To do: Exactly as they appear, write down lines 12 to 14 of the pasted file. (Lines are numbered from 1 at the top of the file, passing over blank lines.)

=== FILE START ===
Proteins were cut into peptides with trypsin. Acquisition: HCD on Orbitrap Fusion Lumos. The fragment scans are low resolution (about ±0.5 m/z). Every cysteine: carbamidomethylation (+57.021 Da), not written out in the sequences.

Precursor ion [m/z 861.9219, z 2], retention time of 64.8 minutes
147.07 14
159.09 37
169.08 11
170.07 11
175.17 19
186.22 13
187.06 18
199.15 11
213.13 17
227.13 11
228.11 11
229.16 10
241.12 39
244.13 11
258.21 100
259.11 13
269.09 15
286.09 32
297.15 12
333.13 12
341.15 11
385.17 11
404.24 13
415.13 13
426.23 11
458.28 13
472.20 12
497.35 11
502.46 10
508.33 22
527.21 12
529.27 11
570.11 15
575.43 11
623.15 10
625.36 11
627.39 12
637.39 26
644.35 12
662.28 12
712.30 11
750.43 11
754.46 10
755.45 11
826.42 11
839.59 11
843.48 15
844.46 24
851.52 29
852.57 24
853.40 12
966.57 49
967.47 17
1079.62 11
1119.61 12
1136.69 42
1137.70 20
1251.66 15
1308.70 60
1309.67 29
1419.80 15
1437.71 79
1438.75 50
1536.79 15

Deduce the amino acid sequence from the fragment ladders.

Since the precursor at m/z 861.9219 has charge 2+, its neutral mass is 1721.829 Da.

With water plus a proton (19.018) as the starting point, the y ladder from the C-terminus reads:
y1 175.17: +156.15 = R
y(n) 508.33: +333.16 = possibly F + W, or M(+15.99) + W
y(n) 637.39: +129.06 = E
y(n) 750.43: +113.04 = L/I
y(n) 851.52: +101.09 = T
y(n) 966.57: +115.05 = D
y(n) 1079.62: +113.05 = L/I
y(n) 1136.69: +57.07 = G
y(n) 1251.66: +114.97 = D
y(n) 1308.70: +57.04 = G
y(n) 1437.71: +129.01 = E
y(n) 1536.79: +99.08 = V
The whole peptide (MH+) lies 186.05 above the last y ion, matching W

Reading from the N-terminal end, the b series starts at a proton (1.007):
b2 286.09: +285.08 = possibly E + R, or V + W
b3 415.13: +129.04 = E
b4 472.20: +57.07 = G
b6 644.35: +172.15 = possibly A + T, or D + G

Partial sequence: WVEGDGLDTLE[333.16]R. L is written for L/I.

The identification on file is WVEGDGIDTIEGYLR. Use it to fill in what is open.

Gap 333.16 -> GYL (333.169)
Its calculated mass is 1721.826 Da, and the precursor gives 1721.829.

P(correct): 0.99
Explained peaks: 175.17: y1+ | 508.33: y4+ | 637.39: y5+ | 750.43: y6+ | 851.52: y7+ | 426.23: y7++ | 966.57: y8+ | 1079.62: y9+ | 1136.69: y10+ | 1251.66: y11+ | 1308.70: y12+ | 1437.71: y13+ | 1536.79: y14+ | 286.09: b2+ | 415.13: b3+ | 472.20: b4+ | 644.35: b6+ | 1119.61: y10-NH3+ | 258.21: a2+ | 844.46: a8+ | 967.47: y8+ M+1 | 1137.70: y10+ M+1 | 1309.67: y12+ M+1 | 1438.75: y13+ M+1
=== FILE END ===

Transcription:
227.13 11
228.11 11
229.16 10